wherein R represents an alkyl radical containing from 8 to 27 carbon atoms, e.g. octyl, nonyl, decyl, hendecyl, dinonyl, dodecyl, tridecyl, tetradecyl, pentadecyl, hexadecyl, heptadecyl, octadecyl, nonadecyl, eicosyl, heneicosyl, docosyl, tricosyl, tetracosyl, pentacosyl, hexacosyl, and heptacosyl, or an aryl radical of 6 to 24 carbon atoms, e.g. phenyl, diphenyl, naphthyl, etc. which are unsubstituted or substituted by an alkyl radical of from 1 to 18 carbon atoms, e.g. dimethylphenyl, dipropylphenyl, nonylphenyl, dinonylphenyl, octadecylphenyl, etc., and n represents an integer of from 2 to 100.

The polyoxyethylenated straight and branched chain alkyl alcohols of 8 to 27 carbon atoms and the polyoxyethylenated aryl alcohols and the various alkylates thereof characterized by the above general formulae, prior to phosphate ester formation, are prepared by the usual methods known to the art. Suitable methods for their preparation are described in United States Patents 1,970,- 578; 2,213,477; 2,575,832; 2,593,112 and 2,676,975, the complete disclosures and teachings of which are incorporated herein by reference thereto. I

The foregoing esters are readily prepared by the usual esterification procedure while employing polyphosphoric acid, /2 P O .H O which is a partially dehydrated phosphoric acid, at atmospheric pressure and at a temperature of about C. for a period of 4 hours. Phosphorus oxychloride (POCI may also be used, especially for mono-, diand tri-esters. Anhydrous phosphorus pentoxide is another reagent. Phosphorus trichloride results in phosphites. The degree of esterification depends largely on the ratio of equivalents of the reactants although the nature of the reactants and the reaction conditions also influence the results. For monoesters, a 1:1 ratio of equivalents is used. For diesters, a ratio of 2 equivalents of the hydroxy compound to 1 equivalent of the phosphorus compound is used. For triesters, a ratio of 3 equivalents of the hydroxy compound to 1 equivalent of the phosphorus compound is used.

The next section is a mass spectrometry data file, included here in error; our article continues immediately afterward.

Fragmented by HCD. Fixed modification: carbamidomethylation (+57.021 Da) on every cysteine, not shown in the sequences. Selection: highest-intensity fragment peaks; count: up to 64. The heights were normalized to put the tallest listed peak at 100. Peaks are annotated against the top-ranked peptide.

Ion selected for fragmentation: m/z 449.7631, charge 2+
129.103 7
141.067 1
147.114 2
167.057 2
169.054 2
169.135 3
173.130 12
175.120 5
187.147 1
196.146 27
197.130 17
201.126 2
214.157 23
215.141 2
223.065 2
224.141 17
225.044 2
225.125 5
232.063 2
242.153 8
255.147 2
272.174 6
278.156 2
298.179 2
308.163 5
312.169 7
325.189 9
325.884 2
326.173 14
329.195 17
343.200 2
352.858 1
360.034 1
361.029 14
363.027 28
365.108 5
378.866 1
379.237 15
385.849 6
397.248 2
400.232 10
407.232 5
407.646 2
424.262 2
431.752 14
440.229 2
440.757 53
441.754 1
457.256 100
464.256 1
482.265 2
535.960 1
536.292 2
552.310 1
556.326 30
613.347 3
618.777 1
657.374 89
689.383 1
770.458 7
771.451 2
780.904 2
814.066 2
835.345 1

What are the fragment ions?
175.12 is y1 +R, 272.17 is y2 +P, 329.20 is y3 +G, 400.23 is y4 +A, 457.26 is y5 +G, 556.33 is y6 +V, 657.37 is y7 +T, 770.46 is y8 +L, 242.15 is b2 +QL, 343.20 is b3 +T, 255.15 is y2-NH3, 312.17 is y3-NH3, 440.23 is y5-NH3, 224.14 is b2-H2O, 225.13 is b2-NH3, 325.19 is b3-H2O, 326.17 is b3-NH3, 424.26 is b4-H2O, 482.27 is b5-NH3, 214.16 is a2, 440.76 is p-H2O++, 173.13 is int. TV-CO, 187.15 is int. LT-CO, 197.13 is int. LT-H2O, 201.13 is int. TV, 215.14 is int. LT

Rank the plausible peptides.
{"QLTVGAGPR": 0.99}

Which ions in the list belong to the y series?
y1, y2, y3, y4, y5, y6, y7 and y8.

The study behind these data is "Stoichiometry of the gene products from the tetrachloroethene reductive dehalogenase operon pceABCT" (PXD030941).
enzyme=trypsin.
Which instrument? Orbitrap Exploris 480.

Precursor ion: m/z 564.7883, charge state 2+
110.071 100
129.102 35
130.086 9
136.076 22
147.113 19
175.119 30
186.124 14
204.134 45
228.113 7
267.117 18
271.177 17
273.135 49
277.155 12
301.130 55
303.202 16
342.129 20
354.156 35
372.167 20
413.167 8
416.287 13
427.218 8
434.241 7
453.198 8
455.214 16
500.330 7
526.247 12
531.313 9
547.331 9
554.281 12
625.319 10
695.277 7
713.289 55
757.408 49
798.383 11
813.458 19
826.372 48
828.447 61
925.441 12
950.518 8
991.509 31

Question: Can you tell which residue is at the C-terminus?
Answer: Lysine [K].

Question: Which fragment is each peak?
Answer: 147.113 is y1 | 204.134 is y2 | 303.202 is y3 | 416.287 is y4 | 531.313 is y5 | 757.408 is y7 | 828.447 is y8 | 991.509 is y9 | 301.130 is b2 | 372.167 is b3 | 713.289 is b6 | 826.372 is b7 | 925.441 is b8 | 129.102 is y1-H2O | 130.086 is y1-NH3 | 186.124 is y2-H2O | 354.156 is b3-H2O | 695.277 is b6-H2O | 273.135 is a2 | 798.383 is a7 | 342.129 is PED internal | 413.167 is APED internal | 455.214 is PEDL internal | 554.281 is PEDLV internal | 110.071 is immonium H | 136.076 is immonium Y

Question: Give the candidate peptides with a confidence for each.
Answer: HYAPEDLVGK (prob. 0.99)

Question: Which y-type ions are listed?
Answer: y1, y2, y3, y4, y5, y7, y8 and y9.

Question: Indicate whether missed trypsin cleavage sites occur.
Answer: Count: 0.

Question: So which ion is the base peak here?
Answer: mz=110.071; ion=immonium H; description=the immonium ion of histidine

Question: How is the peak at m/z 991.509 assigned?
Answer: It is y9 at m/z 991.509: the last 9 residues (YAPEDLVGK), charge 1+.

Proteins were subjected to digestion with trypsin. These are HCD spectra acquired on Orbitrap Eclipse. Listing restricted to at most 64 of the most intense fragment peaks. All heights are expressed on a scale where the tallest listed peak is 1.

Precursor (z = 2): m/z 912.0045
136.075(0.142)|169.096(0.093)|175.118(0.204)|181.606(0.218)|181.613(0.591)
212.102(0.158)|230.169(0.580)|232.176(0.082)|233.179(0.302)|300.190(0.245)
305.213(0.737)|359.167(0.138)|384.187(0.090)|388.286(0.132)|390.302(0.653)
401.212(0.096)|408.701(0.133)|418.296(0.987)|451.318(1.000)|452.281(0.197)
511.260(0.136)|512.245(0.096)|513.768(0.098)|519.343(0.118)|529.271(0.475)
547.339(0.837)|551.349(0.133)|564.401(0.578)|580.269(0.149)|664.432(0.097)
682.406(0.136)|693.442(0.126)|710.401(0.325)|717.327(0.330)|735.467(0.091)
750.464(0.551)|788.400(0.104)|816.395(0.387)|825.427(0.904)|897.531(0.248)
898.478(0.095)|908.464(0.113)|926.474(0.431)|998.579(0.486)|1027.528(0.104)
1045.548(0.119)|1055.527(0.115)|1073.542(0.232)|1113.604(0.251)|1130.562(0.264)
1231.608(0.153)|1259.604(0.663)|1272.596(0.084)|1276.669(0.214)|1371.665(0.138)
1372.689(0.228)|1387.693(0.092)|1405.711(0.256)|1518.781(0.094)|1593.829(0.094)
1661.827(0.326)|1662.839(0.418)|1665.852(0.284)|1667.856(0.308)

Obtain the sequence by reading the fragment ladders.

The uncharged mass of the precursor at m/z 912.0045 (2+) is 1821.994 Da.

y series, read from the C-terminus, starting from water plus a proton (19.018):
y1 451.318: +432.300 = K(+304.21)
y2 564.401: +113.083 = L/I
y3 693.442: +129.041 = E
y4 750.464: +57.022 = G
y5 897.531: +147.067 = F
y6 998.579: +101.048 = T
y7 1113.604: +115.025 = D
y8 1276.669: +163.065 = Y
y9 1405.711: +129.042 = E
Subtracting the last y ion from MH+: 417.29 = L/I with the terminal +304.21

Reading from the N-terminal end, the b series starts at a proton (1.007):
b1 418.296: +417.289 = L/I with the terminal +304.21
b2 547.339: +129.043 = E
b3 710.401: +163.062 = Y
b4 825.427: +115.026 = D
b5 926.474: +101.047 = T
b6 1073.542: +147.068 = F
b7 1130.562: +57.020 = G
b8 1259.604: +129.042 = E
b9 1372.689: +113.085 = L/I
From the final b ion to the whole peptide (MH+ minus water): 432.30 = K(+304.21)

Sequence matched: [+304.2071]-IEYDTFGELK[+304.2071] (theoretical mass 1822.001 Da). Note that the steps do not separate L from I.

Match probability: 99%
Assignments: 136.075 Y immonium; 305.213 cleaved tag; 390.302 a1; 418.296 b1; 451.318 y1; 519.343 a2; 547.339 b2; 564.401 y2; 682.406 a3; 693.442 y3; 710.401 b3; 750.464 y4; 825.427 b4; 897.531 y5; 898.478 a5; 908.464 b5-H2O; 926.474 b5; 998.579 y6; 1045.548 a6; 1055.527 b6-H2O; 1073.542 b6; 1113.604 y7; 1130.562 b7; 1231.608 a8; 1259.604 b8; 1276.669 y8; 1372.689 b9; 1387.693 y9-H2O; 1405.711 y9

It will be readily appreciated by those skilled in the organic syntheses art that the preparation of the individual esters characterized by the foregoing Formulae 1, 2 and 3 in substantial yields is quite difficult. In majority of cases when preparing a monoester, a certain amountof diester will also be formed. The same is true in the preparation of a diester wherein some monoester is formed. If phosphorous oxychloride is used instead of phosphorous pentoxide, mixtures of all three esters will be formed. The preparations will depend on the relative concentrations of reactants and reaction conditions. Therefore, for the purpose of the present invention, it is immaterial whether a monoester, diester or triester per se is employed or mixtures of such esters since when either alone or a mixture thereof is treated with elemental iodine at a temperature between 60 and-70, as will be pointed out hereinafter, iodine phosphate ester compositions will be obtained containing from 0.1% to 28.5% iodine and from 0.08% to 24.5% available iodine. The

latter is that portion of the total iodine present which is germicidally active and is determined by reduction with sodium thiosulfate.